Physiologic breast discharge
Physiologic breast discharge is any fluid that comes out of the nipple area in your breast.
You should visit your primary care physician to evaluate the discharge and discuss treatment options.
Non-specific breast pain
Nonspecific breast pain, also called mastalgia or mastodynia, refers to tenderness or pain in the breast with no obvious cause. It almost always proves to have a benign (non-cancerous) cause.
Breast pain is most common in women aged 35 to 50 and still experiencing menstruation. Fibrocystic changes are common in this age group, where tiny, fluid-filled sacs form within breast tissue and might be felt as small, tender, but non-cancerous lumps.
Birth control pills, hormone replacement therapy, caffeine, and soy can cause breast tenderness in women of any age. A breast infection can cause painful lumps.
A medical provider should be seen, in order to rule out any serious condition and get treatment for the discomfort.
Diagnosis is made through patient history; physical examination; mammogram or breast ultrasound; and sometimes biopsy.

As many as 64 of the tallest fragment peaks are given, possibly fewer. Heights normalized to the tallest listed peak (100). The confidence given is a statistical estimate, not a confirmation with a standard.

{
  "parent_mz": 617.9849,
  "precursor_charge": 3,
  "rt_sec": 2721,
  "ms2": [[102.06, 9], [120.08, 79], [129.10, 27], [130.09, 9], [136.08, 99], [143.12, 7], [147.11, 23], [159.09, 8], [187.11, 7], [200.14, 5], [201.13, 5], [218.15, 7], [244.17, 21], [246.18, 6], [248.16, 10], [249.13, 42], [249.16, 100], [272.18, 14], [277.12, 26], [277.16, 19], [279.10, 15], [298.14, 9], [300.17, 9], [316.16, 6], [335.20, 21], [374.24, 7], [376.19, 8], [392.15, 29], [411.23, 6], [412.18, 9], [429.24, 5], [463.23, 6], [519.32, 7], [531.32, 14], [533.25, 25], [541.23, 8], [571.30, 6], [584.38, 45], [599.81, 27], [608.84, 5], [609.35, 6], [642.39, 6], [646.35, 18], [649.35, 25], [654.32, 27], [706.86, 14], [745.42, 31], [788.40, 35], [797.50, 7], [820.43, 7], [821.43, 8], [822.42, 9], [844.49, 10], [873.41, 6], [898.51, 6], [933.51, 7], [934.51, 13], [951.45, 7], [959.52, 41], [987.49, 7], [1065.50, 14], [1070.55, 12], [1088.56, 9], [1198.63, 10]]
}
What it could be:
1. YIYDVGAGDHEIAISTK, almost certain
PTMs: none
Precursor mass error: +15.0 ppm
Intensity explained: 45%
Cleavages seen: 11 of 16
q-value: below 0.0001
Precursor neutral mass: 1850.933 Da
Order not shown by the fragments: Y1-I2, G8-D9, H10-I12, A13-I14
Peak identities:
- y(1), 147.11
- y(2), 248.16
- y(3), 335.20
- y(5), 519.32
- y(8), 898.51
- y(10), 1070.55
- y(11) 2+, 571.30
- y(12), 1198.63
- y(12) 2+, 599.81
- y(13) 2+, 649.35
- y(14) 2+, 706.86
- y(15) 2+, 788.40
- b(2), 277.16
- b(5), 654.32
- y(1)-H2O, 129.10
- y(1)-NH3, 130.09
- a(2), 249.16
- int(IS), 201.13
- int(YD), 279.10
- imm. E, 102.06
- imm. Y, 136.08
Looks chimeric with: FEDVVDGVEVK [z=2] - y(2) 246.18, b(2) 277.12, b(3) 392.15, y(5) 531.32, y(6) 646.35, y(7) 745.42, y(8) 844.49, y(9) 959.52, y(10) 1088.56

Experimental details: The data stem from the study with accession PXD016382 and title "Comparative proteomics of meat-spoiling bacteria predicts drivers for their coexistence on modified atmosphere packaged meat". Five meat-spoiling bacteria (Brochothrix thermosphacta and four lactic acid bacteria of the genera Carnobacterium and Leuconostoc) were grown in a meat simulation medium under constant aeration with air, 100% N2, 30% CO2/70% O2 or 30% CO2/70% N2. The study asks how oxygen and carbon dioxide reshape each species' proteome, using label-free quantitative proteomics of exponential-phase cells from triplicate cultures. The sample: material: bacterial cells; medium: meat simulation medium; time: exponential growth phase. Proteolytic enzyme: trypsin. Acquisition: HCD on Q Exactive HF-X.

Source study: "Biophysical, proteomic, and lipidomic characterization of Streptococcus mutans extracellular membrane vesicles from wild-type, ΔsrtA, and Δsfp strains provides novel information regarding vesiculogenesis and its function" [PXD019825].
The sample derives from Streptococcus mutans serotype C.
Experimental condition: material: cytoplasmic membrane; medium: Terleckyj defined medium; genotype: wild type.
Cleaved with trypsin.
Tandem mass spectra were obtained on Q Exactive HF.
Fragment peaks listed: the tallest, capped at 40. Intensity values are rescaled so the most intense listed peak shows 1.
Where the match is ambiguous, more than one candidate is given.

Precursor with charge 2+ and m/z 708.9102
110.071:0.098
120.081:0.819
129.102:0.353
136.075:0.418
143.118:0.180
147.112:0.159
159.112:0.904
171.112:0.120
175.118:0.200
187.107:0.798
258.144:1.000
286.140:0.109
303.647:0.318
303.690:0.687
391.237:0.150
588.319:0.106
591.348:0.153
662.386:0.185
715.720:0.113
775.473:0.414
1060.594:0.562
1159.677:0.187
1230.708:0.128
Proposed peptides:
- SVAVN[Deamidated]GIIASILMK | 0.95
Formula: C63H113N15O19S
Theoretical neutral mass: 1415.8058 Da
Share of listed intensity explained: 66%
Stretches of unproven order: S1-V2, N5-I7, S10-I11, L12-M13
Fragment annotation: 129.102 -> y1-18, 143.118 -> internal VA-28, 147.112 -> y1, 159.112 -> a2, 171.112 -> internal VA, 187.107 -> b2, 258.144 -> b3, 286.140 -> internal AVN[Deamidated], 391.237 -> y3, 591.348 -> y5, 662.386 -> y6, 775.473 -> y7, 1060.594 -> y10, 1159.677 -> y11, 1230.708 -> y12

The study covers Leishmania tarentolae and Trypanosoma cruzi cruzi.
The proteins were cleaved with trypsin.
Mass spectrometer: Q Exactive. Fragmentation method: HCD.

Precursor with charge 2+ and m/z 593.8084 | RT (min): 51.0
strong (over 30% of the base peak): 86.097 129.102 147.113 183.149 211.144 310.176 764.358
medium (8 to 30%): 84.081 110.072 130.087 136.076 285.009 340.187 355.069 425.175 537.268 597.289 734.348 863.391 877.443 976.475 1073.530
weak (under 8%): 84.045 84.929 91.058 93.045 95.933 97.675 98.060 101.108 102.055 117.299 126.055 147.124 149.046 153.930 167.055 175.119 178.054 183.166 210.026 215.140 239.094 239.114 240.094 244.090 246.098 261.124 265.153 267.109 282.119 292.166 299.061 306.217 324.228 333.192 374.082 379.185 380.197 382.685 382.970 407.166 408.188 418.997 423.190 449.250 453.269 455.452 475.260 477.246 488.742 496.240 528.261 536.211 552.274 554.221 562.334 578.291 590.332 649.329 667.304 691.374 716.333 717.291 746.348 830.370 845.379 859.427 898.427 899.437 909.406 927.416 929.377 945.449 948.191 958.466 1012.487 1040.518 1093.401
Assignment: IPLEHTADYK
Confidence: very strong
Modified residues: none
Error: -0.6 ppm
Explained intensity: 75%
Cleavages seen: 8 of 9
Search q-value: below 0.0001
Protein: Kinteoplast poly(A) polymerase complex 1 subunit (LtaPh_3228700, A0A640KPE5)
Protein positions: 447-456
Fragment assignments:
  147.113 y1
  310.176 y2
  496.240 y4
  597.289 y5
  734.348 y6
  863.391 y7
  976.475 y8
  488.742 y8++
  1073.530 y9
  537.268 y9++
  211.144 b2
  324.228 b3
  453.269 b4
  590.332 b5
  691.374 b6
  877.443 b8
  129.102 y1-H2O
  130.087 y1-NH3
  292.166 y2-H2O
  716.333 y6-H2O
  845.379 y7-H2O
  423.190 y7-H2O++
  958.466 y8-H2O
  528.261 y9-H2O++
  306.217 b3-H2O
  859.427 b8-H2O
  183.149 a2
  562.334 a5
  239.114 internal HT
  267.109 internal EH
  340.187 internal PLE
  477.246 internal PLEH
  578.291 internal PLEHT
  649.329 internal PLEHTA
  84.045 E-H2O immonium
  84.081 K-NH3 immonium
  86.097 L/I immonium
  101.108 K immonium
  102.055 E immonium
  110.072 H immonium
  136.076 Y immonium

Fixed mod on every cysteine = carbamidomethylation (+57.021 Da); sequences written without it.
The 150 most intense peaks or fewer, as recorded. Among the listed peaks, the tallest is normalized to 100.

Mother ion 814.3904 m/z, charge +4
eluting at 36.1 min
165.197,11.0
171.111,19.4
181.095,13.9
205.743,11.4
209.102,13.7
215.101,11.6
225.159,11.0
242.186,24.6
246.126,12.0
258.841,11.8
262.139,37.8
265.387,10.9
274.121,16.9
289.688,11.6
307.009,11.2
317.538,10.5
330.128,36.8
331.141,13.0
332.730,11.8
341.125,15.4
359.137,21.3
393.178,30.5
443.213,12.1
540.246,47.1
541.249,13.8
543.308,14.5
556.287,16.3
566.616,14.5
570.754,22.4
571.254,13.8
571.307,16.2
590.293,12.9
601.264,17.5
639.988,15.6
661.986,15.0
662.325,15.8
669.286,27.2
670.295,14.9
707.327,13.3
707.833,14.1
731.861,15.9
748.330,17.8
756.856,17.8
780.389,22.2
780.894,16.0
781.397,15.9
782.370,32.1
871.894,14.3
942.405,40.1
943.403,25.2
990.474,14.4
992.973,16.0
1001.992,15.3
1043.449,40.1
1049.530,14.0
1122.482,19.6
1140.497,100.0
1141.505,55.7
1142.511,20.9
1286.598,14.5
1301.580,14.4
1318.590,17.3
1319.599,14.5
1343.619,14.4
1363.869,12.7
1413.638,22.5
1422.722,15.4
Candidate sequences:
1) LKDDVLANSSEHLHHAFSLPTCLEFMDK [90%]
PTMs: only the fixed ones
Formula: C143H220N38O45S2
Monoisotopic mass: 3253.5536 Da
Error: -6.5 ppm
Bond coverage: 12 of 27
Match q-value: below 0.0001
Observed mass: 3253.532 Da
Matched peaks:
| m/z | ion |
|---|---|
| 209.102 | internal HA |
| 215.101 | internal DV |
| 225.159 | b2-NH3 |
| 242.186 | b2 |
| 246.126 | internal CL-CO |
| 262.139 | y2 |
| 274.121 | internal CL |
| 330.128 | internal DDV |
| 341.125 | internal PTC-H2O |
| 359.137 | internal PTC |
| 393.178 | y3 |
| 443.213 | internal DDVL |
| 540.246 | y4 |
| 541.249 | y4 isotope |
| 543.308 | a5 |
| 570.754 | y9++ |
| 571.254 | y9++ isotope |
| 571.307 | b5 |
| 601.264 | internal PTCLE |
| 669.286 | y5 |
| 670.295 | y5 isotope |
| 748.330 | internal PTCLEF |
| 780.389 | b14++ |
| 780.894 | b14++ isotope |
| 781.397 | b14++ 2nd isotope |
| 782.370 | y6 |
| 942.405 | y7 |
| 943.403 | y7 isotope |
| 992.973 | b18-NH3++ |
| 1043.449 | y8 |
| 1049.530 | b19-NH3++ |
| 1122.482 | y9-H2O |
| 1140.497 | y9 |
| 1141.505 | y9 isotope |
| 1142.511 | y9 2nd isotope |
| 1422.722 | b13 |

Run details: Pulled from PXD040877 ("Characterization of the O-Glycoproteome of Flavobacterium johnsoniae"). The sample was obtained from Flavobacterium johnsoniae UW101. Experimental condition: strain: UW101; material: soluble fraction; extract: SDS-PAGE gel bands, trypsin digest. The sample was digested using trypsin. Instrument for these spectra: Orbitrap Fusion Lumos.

A breast infection will be treated with antibiotics. Large, painful cysts may have the fluid drained or be surgically removed. Lifestyle improvements regarding diet and exercise are often helpful, as well as adjustments to birth control pills or hormone therapy.
High prolactin hormone level
Hyperprolactinemia means the pituitary gland secretes too much prolactin, the hormone responsible for producing milk in a new mother. The condition can appear in both women and men.
It can be caused by pregnancy; by an ovulatory disorder; by some psychiatric medications; or by a prolactin-secreting tumor of the pituitary (prolactinoma.)
Women with other reproductive disorders, such as polycystic ovary syndrome (PCOS,) are most susceptible. Hyperprolactinemia is also seen in those with hypothyroidism and chronic renal failure. Many patients on hemodialysis have elevated prolactin levels.
Symptoms in both women and men include reduced libido (sex drive) and infertility. Men may show breast enlargement and women may develop breast milk.
If not treated, hyperprolactinemia can result in loss of bone density in both women and men.
Diagnosis is made through blood testing to measure hormone levels, and sometimes MRI of the pituitary gland underneath the brain.